Some of the staff have actually tried to defend the dean in question by pointing out that she has also been emotionally supportive of the survivors, though I don’t see how that can possibly make up for the fact that she let rapists stay on campus because she felt their willingness to confess was a sign of good character. There’s probably no better argument for not letting colleges “investigate” their own rape cases than this UVA dean, who remains convinced that she was doing the right just as I’m sure many other school officials do when they apply their twisted personal philosophies to something as serious as a sexual assault investigation.

      • martinbrock

        What were the details of rapes to which these rapists confessed? “You were both intoxicated before the sexual act, and the woman didn’t explicitly consent to the act before it occurred. Sign here.” A man signing this statement is like a dissident signing a “confession” to avoid losing his job after the Prague Spring.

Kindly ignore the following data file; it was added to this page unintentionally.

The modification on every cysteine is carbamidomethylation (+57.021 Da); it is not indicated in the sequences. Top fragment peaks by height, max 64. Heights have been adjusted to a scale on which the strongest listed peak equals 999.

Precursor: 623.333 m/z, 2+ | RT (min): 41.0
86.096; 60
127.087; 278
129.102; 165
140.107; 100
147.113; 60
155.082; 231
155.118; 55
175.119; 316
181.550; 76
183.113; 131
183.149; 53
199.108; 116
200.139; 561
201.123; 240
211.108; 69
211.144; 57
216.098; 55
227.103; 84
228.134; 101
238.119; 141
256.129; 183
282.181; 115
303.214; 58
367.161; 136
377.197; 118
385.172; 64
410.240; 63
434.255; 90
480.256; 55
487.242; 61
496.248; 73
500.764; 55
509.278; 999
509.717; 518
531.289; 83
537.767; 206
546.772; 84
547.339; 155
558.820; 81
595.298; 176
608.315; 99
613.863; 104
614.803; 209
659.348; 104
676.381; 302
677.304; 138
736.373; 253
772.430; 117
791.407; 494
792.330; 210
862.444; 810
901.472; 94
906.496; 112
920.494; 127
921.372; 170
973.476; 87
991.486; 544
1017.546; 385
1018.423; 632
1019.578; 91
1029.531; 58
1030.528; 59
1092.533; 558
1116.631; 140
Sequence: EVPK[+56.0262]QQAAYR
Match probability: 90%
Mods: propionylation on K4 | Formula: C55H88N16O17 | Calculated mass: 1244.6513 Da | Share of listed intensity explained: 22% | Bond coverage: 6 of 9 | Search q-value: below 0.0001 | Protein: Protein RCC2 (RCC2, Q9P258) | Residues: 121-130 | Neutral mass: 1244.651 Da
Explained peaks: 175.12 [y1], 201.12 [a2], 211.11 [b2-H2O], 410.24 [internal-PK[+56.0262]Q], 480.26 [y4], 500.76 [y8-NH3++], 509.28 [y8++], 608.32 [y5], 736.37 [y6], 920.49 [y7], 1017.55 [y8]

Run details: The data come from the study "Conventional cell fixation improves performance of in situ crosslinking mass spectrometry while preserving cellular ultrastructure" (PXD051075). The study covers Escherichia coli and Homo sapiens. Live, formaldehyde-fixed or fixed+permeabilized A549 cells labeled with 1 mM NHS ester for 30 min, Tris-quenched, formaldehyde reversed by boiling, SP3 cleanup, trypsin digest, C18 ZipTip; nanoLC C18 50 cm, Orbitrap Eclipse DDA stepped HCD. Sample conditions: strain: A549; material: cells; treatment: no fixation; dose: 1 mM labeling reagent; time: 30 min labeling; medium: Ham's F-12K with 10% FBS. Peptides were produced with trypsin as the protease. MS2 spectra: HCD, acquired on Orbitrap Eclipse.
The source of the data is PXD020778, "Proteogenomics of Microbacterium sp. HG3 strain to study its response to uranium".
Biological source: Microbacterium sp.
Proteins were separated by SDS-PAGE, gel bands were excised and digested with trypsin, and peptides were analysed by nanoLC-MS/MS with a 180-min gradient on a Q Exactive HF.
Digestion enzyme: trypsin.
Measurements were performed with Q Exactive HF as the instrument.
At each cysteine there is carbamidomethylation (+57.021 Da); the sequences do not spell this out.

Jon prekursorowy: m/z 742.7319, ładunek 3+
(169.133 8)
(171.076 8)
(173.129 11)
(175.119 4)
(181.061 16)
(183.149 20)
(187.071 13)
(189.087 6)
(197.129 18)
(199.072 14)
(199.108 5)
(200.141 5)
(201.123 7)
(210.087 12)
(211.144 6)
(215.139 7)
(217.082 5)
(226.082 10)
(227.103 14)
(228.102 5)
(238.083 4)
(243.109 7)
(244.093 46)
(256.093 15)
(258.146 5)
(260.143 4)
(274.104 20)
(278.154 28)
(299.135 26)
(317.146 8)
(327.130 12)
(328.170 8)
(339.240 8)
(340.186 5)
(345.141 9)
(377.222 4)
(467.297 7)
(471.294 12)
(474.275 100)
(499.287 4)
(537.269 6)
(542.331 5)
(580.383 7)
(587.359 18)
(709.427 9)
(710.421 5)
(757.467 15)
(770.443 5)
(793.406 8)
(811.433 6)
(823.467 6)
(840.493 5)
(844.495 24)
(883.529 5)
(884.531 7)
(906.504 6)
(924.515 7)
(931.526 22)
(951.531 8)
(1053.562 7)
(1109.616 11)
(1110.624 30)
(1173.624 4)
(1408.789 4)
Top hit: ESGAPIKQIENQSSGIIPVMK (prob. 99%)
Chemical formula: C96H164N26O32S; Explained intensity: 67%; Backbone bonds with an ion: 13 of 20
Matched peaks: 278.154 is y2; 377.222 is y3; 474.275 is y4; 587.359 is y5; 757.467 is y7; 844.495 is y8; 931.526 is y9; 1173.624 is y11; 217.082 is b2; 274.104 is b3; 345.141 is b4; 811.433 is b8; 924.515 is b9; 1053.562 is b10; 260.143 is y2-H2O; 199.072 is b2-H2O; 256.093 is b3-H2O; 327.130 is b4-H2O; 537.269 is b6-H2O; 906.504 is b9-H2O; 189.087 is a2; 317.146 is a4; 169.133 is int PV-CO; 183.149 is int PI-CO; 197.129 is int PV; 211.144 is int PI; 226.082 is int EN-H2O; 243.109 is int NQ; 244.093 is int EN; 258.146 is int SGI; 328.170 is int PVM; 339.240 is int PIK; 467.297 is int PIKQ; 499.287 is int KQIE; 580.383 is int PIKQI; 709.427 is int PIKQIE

If you’re telling me that a man who brutally assaulted a woman, or threatened her with a gun or held her down and penetrated here while she struggled to resist, was ever “let off” a UVA dean, I’m telling you that I want to see the evidence.

        • BrittlePie

          “I’m telling you that I want to see the evidence”


          You still believe victims are lying *even when their perpetrators confess*, and yet you think you’re worth having them go through the trouble of bringing you every detail? As though convincing you is supporting to be of importance to them? No one cares that you don’t believe them. And no one is impressed with your convoluted theories.

          • martinbrock

            No. I never anywhere suggest that a man signing the confession above is affirming anything untrue. On the contrary, I suppose all of these confessions are true. I suppose men very often have sex with intoxicated women without an explicit declaration of consent. I never say a word about any conspiracy either.

            If you’re telling me that a man who brutally assaulted a woman, or threatened her with a gun or held her down and penetrated here while she struggled to resist, was ever “let off” by a UVA dean (a female dean no less), I’m telling you that I want to see the evidence.

          • BrittlePie